It makes perfect sense that the ancients would put so much faith and energy into the sun. It is like a God. Always there watching; sometimes loving and giving and sometimes angry and harsh. I have even seen some connect Christianity as basically an offshoot of pagan sun worshiping (Son Worship; get it?).

BevfromNYC said...

Kit - Interestingly enough, Stonehenge seemed kinda' smaller than I imagined from photos. Not "This Is Spiinal Tap" small <8-D, was still very cool to walk amongst the stones.

BevfromNYC said...

I think a Missouri "Car-Henge" would be really cool! Thanks for the Hardy poetry...that's when writers/poets were...real writers and poets. Oh, you know what I mean.

BevfromNYC said...

Koshcat - I loved, loved, loved Ireland. I have never seen so many shades of green in my entire life. Dublin is a beautiful city and definitely do Newgrange if you go. We took this tour and it was excellent. It was conducted by Mary Gibbons, a field archeologist who studies the mounds - Newgrange Tours by Mary Gibbons. I have other tips and things to do if you are interested...

Critch said...

I was in an oral interpretation contest in college and I was very nervous. I introduced myself and said that my reading would be "Channel Firing" by Oliver Hardy....apparently everyone caught my mistake except the judges' panel...

Kit said...

I hope the argument that Christianity derived from pagan sun-worshiping relies on more than sun=son.

If it is, then I can guarantee you etymologists and philologists everywhere are crying.

For example:
Latin word for "son" is fillius and the Greek word is υἱύς.
Latin word for "sun" is sol, or, if they were being poetic, Apollo. The Greek word is ήλιος.

The Greek words are key because it was Greek-speaking Hellenized Jews who spread Christianity beyond Judaea.

The words "son" and "sun" derive, if my Google search is correct, from the Germanic languages.

So, again, I hope there is more to their argument than that.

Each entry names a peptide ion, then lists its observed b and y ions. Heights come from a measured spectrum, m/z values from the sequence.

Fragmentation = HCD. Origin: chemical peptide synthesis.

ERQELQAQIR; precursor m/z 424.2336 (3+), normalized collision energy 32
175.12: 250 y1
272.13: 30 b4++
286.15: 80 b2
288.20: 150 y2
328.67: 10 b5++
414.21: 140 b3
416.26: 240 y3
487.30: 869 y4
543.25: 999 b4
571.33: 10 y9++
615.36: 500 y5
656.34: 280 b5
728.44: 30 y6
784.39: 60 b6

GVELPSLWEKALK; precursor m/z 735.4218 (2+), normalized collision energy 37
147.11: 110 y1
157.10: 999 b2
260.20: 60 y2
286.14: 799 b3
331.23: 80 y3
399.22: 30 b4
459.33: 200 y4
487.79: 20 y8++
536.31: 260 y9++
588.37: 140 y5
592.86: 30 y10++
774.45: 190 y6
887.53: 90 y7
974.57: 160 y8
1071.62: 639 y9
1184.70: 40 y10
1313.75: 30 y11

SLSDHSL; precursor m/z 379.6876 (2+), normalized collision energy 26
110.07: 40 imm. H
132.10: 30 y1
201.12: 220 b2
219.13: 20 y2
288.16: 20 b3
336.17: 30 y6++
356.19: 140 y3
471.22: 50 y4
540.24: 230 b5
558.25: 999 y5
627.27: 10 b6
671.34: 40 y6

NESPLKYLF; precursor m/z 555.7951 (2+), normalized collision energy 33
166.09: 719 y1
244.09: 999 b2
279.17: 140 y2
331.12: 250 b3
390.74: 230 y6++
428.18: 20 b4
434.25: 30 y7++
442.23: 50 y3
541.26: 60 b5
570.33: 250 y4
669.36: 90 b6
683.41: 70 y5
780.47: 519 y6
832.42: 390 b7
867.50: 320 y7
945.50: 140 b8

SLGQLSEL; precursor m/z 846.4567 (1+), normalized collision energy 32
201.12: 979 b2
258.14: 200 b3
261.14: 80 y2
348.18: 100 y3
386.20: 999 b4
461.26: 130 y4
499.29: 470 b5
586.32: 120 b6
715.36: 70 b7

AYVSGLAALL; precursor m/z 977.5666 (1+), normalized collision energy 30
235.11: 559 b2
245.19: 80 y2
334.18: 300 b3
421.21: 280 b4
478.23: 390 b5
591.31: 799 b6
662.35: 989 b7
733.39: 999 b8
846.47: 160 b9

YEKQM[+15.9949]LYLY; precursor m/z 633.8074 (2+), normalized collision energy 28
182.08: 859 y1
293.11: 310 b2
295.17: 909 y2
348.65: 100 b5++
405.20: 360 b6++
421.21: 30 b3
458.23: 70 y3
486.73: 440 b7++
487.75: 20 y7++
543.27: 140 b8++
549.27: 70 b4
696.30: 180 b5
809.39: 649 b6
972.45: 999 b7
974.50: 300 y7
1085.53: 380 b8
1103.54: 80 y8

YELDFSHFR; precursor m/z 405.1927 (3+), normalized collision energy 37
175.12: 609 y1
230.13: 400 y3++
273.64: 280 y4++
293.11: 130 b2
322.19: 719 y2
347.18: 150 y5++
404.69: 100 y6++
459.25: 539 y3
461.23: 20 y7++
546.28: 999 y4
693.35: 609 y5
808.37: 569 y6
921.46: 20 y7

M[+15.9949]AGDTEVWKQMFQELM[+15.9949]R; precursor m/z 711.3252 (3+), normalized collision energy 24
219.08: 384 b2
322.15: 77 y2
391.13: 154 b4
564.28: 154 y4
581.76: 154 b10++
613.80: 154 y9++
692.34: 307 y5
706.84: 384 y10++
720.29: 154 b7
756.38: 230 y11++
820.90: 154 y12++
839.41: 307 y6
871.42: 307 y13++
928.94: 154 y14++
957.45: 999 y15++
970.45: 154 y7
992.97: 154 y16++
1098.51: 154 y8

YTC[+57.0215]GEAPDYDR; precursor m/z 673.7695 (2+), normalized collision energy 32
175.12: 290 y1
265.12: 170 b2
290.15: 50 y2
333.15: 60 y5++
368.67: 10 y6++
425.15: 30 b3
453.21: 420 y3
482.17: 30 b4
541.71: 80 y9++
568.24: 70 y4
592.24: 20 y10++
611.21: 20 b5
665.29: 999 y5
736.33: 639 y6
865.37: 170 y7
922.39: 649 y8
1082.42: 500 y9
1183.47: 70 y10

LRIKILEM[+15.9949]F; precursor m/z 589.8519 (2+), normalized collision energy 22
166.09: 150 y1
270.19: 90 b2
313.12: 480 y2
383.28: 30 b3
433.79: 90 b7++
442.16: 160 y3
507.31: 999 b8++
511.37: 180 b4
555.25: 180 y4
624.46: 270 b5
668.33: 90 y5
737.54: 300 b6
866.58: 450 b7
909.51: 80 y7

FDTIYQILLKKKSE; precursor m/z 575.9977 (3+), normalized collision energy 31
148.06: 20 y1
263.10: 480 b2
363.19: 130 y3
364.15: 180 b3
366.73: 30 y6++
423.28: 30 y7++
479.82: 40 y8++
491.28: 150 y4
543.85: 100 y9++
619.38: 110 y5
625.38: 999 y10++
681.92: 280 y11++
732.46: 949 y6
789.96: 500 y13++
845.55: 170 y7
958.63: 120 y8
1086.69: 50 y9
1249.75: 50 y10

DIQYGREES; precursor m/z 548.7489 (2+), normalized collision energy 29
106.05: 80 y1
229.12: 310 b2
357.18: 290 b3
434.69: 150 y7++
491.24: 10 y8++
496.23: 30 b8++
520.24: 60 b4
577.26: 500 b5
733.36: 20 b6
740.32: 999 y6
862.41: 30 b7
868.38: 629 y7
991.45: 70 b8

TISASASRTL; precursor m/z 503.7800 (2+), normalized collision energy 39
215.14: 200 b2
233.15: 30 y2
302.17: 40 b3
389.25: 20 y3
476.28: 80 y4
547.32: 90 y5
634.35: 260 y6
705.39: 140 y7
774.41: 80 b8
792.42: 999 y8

Kit said...

Any spelling errors there I blame on my Macbook's automatic spell-correct.

Kit said...

Oh, Bev, have you read Bernard Cornwell's Stonehenge? It's not a great novel but it's a decent time-killer.

AndrewPrice said...

Howdy folks! Sorry I'm late. It's been a busy start to summer.

AndrewPrice said...

Bev, That's sad that it seemed smaller. I always thought of it as quite large.

Spinal Tap small... LOL!

AndrewPrice said...

Koshcat, The first time I saw that connection was in the Star Trek episode "Bread and Circuses," but it sounds like something people would say.

I've seen a lot of people draw connections using coincidental sounds in English words as if that was what Jesus spoke. Not very bright.

BevfromNYC said...

KIt, it is very cleat that the spread of Christianity adapted holidays to fit the ancient Celtic beliefs. It happened throughout monotheism. Have you ever read James Michener's "The Source"? It was revelatory to me about the novelized history of monotheism. It is worth the read. He was/is a wonderful historical novelist with meticulous historical research. His other historical novels - Poland, Alaska, Carribean...all start from the beginning of time. Wonderfully dense historical novels.

BevfromNYC said...

Kit, I will definitely try Bernard Cornwell's Stonehenge. I love historical fiction...

BevfromNYC said...

Andrew - Yes, Stonehenge was just smaller than I expected. So was Buckingham Palace. Okay, the Palace (which I should rightfully occupy by birthright except for about 10 monarchical beheading/reformations in between) was only about a NYC block wide, was also 10 blocks long, however I expect more! ;-) And don't get me started about access to the "Crowned Jewels"!

AndrewPrice said...

Bev, I've often found that monuments are much smaller than expected. I think it comes from seeing the huge size of our cities and our buildings -- everything is small by comparison -- and forgetting that the people who built these things were all 5 foot tall and used hand tools.

Versailles was tiny.

Neuschwanstein was great though in Germany. So was Himeji castle in Japan.